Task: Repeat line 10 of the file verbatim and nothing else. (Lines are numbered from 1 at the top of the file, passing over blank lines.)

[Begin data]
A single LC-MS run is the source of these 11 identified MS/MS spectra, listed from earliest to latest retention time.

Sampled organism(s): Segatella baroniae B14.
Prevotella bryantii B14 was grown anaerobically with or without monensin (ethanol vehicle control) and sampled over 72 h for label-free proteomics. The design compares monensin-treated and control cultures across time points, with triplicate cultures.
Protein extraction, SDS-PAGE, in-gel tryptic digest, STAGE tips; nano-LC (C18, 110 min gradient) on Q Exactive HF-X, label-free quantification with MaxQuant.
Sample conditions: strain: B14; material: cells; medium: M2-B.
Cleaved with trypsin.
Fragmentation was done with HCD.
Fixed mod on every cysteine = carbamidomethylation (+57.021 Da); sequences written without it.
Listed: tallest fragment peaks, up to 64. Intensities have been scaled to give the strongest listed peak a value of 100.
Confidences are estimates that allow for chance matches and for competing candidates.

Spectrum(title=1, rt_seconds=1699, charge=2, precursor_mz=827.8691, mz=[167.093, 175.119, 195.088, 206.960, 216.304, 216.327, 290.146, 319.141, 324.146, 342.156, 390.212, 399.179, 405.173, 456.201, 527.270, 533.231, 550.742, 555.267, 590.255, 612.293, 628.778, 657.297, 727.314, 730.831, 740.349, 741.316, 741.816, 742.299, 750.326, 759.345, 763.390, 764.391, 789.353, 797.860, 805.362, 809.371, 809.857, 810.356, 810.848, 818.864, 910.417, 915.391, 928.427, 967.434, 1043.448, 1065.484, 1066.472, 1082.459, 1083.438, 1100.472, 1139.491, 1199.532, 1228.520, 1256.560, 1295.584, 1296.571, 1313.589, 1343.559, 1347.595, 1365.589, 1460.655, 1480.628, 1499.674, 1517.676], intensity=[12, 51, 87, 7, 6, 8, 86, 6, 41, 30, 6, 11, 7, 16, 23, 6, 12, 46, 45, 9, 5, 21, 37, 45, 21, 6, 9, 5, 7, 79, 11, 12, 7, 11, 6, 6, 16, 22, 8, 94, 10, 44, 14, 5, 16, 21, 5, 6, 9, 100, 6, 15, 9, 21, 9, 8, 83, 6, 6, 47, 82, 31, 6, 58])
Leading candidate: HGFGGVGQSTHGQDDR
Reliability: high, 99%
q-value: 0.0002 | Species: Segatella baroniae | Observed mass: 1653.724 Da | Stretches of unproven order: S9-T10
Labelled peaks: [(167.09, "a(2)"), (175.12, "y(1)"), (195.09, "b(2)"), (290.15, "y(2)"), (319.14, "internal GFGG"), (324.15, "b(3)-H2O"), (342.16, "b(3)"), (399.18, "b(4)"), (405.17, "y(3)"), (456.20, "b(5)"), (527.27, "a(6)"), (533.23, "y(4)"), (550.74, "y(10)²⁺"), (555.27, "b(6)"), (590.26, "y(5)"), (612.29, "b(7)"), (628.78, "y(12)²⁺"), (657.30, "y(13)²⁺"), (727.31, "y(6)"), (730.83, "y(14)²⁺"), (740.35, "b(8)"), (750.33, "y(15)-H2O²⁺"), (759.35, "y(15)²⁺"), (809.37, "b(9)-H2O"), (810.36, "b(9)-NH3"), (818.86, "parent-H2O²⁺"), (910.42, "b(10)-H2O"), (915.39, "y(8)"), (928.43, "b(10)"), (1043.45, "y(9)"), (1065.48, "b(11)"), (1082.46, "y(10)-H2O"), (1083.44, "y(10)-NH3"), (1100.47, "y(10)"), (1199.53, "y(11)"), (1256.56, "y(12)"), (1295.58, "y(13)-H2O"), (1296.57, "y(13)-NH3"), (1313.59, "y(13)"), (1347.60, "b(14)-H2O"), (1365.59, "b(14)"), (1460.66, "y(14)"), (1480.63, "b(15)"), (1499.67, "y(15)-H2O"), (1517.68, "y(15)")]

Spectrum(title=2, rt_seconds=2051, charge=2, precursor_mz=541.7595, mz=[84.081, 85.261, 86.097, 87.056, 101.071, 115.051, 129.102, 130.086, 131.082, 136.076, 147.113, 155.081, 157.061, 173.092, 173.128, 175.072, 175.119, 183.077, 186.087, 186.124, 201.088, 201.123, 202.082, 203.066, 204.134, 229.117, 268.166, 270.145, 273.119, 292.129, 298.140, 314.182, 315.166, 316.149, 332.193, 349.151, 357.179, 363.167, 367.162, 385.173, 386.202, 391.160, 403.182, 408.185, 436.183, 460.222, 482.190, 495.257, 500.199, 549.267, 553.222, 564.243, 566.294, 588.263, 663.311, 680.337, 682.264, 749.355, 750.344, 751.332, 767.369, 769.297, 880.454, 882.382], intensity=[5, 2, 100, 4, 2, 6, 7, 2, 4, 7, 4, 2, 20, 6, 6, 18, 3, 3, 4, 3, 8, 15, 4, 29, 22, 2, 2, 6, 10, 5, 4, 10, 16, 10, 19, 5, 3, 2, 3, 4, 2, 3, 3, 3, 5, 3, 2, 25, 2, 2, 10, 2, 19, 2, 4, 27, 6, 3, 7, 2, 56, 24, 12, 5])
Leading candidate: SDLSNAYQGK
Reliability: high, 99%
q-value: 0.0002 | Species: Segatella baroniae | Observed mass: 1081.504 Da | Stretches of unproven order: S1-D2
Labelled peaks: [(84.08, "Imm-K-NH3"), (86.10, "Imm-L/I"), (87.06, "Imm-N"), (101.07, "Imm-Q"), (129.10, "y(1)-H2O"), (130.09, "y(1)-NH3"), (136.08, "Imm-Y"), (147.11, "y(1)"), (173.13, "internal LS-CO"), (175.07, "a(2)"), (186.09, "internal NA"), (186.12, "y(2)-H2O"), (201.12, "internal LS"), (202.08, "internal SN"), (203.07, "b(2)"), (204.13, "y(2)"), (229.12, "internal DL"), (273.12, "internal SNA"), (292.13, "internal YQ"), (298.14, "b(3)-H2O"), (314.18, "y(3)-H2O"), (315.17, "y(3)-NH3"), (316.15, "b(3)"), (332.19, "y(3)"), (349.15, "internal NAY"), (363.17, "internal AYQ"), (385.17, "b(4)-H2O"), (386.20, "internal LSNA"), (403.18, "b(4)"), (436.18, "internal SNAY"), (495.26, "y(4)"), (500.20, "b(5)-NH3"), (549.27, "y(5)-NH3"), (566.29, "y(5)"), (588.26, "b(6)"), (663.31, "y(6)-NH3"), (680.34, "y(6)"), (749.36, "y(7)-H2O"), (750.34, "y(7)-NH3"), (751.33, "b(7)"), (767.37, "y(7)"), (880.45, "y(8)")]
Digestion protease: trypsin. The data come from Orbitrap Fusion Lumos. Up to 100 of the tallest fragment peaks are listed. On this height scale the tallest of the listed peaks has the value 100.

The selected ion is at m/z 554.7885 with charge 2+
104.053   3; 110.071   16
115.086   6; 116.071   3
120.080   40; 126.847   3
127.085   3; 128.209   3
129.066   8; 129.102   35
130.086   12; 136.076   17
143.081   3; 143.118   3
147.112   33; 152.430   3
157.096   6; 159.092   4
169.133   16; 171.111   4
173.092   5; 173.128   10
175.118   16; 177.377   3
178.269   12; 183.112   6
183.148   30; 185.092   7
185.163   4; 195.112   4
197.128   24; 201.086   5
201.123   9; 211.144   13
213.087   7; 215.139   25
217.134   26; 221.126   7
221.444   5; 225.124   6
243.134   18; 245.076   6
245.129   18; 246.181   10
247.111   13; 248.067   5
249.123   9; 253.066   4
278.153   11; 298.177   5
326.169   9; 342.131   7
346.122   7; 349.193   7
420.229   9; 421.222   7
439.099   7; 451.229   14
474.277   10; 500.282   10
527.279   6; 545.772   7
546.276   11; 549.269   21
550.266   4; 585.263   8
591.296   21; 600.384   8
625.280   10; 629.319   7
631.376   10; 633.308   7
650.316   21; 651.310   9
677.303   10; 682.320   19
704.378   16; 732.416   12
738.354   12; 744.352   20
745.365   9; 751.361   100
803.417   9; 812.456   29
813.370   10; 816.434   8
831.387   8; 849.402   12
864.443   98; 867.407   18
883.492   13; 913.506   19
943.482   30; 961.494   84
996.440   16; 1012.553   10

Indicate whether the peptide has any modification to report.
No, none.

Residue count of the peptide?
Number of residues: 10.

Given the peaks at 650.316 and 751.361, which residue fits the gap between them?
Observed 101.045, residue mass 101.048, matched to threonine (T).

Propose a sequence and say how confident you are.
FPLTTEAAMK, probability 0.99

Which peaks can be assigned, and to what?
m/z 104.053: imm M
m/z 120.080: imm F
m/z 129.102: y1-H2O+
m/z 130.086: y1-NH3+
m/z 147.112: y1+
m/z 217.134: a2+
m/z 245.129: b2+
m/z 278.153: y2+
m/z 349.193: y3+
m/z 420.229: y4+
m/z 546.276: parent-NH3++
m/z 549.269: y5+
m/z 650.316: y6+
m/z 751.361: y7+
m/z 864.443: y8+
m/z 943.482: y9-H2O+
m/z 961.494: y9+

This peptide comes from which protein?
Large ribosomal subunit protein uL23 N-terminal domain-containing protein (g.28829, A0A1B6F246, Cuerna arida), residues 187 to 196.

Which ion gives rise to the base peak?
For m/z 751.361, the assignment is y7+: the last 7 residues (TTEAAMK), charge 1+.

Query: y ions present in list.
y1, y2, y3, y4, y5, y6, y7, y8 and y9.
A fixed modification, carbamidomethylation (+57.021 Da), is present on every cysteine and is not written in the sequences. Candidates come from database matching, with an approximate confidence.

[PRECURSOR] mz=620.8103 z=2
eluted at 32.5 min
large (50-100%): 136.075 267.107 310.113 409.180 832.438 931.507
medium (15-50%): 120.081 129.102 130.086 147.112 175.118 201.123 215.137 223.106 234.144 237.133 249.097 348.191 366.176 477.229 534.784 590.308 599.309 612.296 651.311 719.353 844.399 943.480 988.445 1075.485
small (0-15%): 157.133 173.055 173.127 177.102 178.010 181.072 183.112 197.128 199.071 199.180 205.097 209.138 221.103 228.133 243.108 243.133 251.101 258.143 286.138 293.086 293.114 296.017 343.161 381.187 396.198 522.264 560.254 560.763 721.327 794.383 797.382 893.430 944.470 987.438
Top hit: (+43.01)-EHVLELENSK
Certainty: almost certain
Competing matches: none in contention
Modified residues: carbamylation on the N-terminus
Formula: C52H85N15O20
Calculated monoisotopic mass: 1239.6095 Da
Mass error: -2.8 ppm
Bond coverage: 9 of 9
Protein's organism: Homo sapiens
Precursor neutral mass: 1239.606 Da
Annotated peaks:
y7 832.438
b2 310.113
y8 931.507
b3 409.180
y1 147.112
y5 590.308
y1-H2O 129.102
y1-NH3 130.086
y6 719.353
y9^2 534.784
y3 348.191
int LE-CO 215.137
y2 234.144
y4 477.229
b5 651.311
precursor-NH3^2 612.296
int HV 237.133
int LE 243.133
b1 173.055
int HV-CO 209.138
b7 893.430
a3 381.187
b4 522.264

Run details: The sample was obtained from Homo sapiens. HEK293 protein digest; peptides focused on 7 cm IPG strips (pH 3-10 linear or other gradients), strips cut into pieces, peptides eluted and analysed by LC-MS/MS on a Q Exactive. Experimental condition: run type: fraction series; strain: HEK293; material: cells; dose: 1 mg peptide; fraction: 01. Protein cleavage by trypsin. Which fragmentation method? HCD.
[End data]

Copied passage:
Confidences are estimates that allow for chance matches and for competing candidates.